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Twenty-Thousand-Dollar Banquet - 1910

Twenty-Thousand-Dollar Banquet - 1910

Probably the greatest catering feat ever accomplished in the state of Illinois was handled by the Richelieu Catering Co. of Chicago in Springfield, on the anniversary of Lincoln's one hundredth birthday.

The banquet was served in the Armory and covers were laid for eight hundred at twenty- five dollars the plate. The caterer's bill was, approximately, $10,000. The balance of the money was spent for decorations, souvenirs, entertainment of invited guests, music and other necessary expenses.

This was the menu (with accompanying wines and spirits):

  • Cotuits Oysters
  • (Martini Cocktail)
  • Mock turtle, American
  • Celery Olives Radishes
  • (Haut Sauternes)
  • Crab meat with fresh mushrooms, Illini
  • Tenderloin of beef, Sangamon
  • Duchesse potatoes
  • Green peas
  • (Apollinaris)
  • Log Cabin Punch
  • Breast of guinea squab, Old Salem.
  • (Pommard)
  • Compote of fruit
  • Lettuce and endive salad
  • Ice cream
  • Assorted cakes
  • (Pommery and Greno Sec)
  • Creamed Roquefort cheese, in celery
  • Crackers
  • Coffee
  •  (Cordials)
  • Cigars 
  • Cigarettes

To serve this banquet, the Richelieu Catering Company took from Chicago a 48-foot range, coffee urns, utensils, and all the necessary paraphernalia for cooking and serving the banquet.

The service of china, glass, silver and linen required three railroad cars. Eighteen thousand pieces of china were used. A special kitchen was built in the rear of the Armory, tent-covered, and with wood floor.

Gas pipes were connected for fuel, and these were protected against frost, so that nothing would mar the success of the culinary end.

All the foods were brought from Chicago (192 miles) on Thursday night, and the banquet was served Friday night. Seventy-five colored waiters were employed, and twenty-five white men for wine service.

Forty-five of the colored waiters and all of the white waiters were brought from Chicago. One hundred and thirty help in all were employed by the caterers.

The provisions included nine barrels of oysters, fifty gallons of soup, thirty pounds of crab meat flakes, thirty pounds of fresh mushrooms, 560 pounds of No. 1 beef tenderloin, and 375 guinea fowl.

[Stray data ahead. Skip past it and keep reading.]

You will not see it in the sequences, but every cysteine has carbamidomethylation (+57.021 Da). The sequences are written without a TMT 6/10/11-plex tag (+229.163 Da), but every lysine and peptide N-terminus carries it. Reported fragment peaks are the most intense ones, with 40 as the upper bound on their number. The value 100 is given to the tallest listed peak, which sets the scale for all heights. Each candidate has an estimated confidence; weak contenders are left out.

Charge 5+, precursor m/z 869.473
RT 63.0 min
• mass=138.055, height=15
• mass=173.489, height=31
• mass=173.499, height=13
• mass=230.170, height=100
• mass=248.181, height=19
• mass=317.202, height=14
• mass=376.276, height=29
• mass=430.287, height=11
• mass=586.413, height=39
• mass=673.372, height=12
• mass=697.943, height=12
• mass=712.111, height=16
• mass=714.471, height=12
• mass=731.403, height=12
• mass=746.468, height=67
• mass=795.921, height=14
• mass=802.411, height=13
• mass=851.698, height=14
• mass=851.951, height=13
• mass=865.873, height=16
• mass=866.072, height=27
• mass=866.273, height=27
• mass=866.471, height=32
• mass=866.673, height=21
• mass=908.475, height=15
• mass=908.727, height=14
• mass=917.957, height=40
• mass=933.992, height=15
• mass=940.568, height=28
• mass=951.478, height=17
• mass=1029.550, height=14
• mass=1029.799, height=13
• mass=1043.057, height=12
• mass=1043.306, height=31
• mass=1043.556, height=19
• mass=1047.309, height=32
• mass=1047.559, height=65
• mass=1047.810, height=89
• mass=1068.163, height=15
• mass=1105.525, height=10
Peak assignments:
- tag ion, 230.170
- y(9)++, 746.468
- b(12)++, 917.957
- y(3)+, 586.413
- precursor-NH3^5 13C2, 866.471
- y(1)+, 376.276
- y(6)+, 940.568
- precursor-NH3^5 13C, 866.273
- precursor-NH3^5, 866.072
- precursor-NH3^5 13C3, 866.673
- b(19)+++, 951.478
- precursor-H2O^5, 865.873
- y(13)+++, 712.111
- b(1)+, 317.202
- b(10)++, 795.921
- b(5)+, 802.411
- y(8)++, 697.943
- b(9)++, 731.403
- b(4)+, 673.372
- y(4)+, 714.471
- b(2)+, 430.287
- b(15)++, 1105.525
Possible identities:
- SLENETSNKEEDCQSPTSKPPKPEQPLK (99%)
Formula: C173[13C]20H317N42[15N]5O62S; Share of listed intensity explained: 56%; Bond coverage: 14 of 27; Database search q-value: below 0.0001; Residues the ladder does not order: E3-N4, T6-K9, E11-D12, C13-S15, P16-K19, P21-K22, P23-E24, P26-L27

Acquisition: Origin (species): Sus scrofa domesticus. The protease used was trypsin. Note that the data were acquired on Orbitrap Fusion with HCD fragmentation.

The liquid refreshments served averaged for each guest: one cocktail, one glass of sauterne, one glass of Pommard, three glasses of champagne, and one liqueur. Each diner received three cigars.

The service began at 7:30, and was ended at 9:30, when the speechmaking began. Everything went off as smooth as smooth could be, and the catering firm was highly complimented on the skillful management and the correct service.

The hall was beautifully decorated by a St. Louis firm, the chief decorations being chandeliers and wall brackets of electric lights, each bulb the center of a poinsettia flower.

The credit for the success of this great banquet is due Richard Ostenrieder, general manager of the Edelweiss and Hofbrau Restaurants; S. Pruym, manager of the catering department of the Hofbrau Restaurant and Richelieu Catering Company; and Albert Stalle, chef of the Richelieu Catering Company.

The illustration herewith of the banquet hall is from a photograph by Lawrence of Chicago, and shows the clever arrangement of the tables, by which, radiating from the speakers' table, each of the eighty tables (with ten diners at each) was located so that every diner had unobstructed view of the speakers' table. The table decoration was of cut flowers arranged in mounds purposely low, so as not to obstruct the view of the speakers' table.

Each guest was presented with a bound volume of the Life of Lincoln. The menu card was in form of a booklet, the leaves eight by ten inches, the cover presenting a fine portrait of Lincoln, Selections from Lincoln's addresses and correspondence, gems of American literature, scintillated thru the pages.

Notwithstanding the vast amount of table ware required for the service of this banquet, the inventory count of the returned goods showed only four knives and four forks missing. The total loss, including china, glass, silver, linen, and breakage, amounted to less than $75.

How Costly Was This Banquet?

  • In 2017, the relative price worth of $20,000.00 from 1909 is:
    $556,000.00 using the Consumer Price Index ($695/Guest)
    $397,000.00 using the GDP deflator
  • In 2017, the relative amount consumers spend worth of $20,000.00 from 1909 is:
    $1,160,000.00 using the Value of Consumer Bundle ($1,450/Guest)
  • In 2017, the relative wage or income worth of $20,000.00 from 1909 is:
    $2,370,000.00 using the unskilled wage
    $3,880,000.00 using the Production Worker Compensation
    $3,320,000.00 using the nominal GDP per capita ($4,150/Guest)
  • In 2017, the relative output worth of $20,000.00 from 1909 is:
    $12,000,000.00 using the relative share of GDP ($15,000/Guest)

"A Twenty-Thousand-Dollar Banquet: Chicago Firm Successfully Caters for Eight Hundred at Lincoln Centennial Feast in Springfield, Illinois," (From the Hotel Monthly, March 1909), in Menus and Bills of Fare: Appendix to Fellows' Menu Maker, in The Menu Maker, Chicago: The Hotel Monthly Press, 1916, p. 8-9 (Appendix).

Samuel H. Williamson, "Seven Ways to Compute the Relative Value of a U.S. Dollar Amount, 1774 to present," MeasuringWorth, April 2019. (Emphasis Added)
URL: www.measuringworth.com/uscompare/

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